The annual untangling of lights went better than last year. Still need to make a map of where the lights go. Some of the light strings are custom configured to go around gates and objects. The strings have to be orientatedk towards the controller and mount on hooks so they go only one way.

The lights are several years old and they don’t make the types of lights I use anymore. I have to hand make replacements.

The lights are connected with Molex connectors that are no longer popular. I still can not find the box that has the spare connectors in it. I did find a small box of electronic repair parts with a couple of new connectors in it. That’s enough to tie me over until Amazon can come through with an order.

I don’t know about young people, but I like buying others presents. My brother just wants gift cards so he can buy books through out the year.

To satisfy my need to buy others presents I got a club I belong to to fund me a little bit of cash so I could buy mystery gifts for everyone that is attending our club’s annual holiday dinner. I got forty gifts bought and with the help of the club president we got them gift wrapped.

Try buying gifts for someone you barely know. Now try it for a bunch of people you vaguely know. Now try it for a bunch of grouchy old people.

The usual plug to buy my book at

My mother’s best cookie recipe

No gluten, can be made without nuts, and people with egg allergies can sometimes eat a little egg white without trouble.

From Professor Voltage’s Book of Extraordinarily Dangerous Cooking

Angel Kisses (no wheat cookies).


3 Large egg whites or 5 medium egg whites at room temperature
1 cup sugar
1 teaspoon vanilla
2 cups pecans (chopped) (you can place whole pecans on top of the cookies)


  1. Tip; leave eggs out overnight, they have to be room temperature. Egg whites are easier to separate if the eggs are cold but the egg whites will be difficult to get to peak if cold.
  2. Place first oven rack in the middle of the oven.
  3. Optional; set the second rack below the first rack and place a pizza stone on second rack. This helps keep the temperature stable.
  4. Set oven to 200 degrees. Check oven temperature with thermometer.
  5. In a clean, dry (very important) measuring cup or small bowl separate one egg white.
  6. Inspect egg white for egg shell pieces and remove any pieces of shell. If any egg yolk gets into the egg white discard (or save for breakfast tomorrow) egg white, wash and thoroughly dry measuring cup. Try again.
  7. Transfer egg white to large mixing bowl. Mixing bowl must be clean and dry (no oil or water).
  8. Repeat steps 5 through 7 for remaining eggs, one egg at a time.
  9. Spread sugar over egg whites, then let stand, at room temp, for 30 minutes if not already at room temperature.
  10. Line 3 cookie sheets with wax paper.
  11. Beat egg whites mixture using electric mixer till very stiff (will stand in peaks, this can take 5 to 20 minutes, use a quarter of an inch of the tip of a knife to dip into batter and rise a little of the batter. If the batter stands stiffly at attention,(without flowing over) it’s ready.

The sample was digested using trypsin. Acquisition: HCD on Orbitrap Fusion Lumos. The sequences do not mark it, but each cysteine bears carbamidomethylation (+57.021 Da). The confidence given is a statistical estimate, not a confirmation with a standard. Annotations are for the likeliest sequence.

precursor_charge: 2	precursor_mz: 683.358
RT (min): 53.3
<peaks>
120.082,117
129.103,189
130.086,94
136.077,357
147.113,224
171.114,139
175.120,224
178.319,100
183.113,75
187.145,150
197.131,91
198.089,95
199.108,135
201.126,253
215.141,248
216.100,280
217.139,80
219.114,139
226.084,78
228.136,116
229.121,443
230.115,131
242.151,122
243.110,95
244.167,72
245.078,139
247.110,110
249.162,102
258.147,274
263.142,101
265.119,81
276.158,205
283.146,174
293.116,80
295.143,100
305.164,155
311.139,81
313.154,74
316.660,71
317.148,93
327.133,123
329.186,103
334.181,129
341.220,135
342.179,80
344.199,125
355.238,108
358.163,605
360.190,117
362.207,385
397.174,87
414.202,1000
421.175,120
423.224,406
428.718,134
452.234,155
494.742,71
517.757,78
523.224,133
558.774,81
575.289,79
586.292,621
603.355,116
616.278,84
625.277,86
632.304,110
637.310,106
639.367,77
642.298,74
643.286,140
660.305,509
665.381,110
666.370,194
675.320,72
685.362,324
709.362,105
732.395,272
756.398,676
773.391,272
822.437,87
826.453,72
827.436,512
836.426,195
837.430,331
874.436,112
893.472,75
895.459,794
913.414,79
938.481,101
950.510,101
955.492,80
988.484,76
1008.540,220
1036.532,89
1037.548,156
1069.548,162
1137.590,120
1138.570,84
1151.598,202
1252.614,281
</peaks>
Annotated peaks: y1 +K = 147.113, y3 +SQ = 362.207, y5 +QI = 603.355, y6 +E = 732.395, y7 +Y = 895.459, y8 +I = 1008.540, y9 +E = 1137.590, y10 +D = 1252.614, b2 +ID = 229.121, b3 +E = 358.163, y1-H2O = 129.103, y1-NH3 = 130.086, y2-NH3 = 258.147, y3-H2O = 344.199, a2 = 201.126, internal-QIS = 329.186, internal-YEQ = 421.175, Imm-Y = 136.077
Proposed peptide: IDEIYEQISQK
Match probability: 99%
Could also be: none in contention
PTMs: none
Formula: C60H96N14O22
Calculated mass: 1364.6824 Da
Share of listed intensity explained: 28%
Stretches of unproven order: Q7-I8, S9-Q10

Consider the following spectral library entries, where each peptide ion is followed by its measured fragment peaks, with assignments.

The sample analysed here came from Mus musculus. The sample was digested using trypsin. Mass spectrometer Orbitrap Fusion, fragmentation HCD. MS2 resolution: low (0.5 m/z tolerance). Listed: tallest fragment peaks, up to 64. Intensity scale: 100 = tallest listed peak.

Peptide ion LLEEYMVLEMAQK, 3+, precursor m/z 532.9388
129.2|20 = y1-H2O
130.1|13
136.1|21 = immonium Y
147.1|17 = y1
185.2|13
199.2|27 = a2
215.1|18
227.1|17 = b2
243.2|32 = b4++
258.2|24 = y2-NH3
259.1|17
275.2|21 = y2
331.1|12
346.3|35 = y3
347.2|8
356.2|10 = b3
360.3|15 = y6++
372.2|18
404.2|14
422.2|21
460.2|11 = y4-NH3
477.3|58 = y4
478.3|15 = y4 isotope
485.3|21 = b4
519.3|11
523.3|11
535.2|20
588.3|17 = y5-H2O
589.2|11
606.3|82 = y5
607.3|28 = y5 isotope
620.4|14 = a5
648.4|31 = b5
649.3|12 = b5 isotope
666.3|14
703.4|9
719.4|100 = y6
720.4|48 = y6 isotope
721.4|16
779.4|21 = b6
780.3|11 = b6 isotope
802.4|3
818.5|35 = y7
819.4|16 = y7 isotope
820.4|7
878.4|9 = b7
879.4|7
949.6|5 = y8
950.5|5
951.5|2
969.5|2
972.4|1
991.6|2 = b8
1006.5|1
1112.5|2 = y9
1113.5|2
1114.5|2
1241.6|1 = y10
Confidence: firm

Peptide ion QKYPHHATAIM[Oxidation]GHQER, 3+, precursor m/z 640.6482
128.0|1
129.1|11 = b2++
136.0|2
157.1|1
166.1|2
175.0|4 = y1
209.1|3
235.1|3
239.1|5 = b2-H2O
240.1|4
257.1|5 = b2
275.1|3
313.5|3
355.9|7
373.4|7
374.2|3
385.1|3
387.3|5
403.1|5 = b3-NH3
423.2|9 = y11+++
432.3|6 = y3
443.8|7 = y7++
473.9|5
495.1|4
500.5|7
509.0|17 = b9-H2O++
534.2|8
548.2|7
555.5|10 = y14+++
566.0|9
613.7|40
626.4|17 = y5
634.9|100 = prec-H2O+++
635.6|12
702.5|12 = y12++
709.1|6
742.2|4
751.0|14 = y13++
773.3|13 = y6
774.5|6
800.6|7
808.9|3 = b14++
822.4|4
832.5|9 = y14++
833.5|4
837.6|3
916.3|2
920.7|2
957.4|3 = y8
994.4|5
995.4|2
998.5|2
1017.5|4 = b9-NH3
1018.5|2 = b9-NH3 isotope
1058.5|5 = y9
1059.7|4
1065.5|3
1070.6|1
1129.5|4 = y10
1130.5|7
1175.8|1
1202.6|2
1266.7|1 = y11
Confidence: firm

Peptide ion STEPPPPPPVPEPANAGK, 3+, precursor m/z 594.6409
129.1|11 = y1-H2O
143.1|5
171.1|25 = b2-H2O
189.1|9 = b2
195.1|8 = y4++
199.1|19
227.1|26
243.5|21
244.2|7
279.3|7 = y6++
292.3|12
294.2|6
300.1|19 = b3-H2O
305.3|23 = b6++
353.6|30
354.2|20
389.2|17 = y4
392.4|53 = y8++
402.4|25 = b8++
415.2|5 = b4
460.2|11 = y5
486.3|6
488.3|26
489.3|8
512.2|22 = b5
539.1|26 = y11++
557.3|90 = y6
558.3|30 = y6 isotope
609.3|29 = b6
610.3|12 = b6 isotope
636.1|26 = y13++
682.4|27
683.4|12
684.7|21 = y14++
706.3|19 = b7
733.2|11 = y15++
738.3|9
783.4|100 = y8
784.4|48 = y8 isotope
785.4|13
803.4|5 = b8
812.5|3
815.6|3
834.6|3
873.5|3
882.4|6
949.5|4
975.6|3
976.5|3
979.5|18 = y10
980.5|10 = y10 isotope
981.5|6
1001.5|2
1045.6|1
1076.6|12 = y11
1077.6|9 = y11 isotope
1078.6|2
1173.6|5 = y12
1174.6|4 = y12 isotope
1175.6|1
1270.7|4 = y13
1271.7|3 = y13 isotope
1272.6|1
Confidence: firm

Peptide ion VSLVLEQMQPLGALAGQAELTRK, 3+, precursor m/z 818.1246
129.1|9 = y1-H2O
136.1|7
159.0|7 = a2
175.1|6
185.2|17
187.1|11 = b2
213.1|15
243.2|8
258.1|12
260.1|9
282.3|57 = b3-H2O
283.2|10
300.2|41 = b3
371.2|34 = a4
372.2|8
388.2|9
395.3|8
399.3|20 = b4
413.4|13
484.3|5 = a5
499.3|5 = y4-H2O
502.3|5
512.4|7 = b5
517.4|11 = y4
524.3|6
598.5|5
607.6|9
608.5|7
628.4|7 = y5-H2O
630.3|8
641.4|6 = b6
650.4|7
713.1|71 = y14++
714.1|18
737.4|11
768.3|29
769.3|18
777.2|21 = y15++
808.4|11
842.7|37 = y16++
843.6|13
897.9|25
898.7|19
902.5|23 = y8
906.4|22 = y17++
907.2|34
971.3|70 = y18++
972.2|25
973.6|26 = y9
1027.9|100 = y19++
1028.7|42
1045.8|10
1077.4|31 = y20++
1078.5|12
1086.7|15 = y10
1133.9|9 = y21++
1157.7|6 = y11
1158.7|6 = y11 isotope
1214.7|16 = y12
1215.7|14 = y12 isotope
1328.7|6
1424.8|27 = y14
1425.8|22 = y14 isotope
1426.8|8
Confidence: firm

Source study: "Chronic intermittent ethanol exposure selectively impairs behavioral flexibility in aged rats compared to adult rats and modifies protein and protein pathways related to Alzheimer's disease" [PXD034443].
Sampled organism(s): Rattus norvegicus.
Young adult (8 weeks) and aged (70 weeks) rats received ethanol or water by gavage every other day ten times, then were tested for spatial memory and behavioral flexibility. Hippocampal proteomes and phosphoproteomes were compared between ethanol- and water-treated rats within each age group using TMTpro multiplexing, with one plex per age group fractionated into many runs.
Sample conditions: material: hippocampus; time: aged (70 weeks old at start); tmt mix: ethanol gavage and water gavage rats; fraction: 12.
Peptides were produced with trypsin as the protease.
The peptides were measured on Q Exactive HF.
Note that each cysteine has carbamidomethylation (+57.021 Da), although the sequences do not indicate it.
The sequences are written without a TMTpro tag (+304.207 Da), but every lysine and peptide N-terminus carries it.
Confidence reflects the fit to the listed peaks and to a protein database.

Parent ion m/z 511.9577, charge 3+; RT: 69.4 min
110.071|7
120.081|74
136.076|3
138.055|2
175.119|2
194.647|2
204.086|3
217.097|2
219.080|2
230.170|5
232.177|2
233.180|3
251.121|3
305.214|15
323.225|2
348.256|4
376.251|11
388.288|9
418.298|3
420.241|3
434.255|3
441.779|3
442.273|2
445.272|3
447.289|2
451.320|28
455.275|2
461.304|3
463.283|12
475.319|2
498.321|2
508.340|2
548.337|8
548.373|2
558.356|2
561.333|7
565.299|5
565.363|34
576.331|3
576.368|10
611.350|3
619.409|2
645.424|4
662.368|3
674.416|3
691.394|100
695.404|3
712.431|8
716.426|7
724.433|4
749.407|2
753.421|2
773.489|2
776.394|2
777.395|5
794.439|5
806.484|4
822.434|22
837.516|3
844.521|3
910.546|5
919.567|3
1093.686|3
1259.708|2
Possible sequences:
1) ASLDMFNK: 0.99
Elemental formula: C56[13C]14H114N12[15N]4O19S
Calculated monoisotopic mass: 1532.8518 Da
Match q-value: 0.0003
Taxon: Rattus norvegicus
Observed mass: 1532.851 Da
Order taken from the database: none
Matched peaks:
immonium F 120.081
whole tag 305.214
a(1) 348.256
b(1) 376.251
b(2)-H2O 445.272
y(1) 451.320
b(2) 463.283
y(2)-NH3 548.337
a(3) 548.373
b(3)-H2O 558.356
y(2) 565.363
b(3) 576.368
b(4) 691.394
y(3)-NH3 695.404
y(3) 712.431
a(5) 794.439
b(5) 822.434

12. Add vanilla, beat a few seconds to a couple of minutes. You may need to scrape sides of mixing bowl with spatula to get vanilla to mix well.
  13. Remove electric mixer beaters.
  14. Add nuts, fold in gently. For a more decorative approach the nuts can be sprinkled or pressed into the top of the cookies. This will also slightly toast the nuts.
  15. Drop teaspoonful of batter on wax paper for each cookie. Use spatula to scrape off mixture/batter from spoon. The cookies will not melt or flow in the oven, they will look just like they did when dropped onto cookie sheet.
  16. Bake at 200 degrees 45 minutes. Make a test batch of 4 to 6 cookies first. Variations in eggs, humidly and oven temperature can cause results to vary. Let cookies cool at least ten minutes and taste. See below for suggestions to problems.
  17. Let cool 20 minutes before removing cookies from wax paper.
  18. Store in air tight container.
  19. These cookies are very sensitive to water, too much or too little. Make sure bowl and utensils are dry. If cracks form or if brown drips or streaks appear, the sugar has not been absorbed by the egg whites. A teaspoon of water added to the remaining mixture will help dissolve the excess sugar. Use a mister or try to spread water over batter. Be very careful adding water. Too much water will cause sugar to let go of egg white and leave brown streaks.
    If cookies are brown on the bottom or shades of brown show on the top the oven temperature is too high.
  20. Danger; eggs may contain salmonella, even on the outside of the egg shell. Wash hands with soap and warm water after touching or handling eggs.
  21. Use big cookie sheets.

Equipment needed:
A. cookie sheet (use three or more; so one can be cooking while the another is cooling and another is being loaded)
B. measuring spoons,
C. measuring cup, or small bowl
D. mixer and large mixing bowl,
E. spoon for dropping cookies,
F. spatula
G. wax paper,
H. roll of paper towels,
I. knife for chopping nuts,
J. dry measuring cup (1 cup size),
L. oven thermometer for checking temperature of oven,
M. oven, with known good temperature,
N. hot pad,
O. cooling rack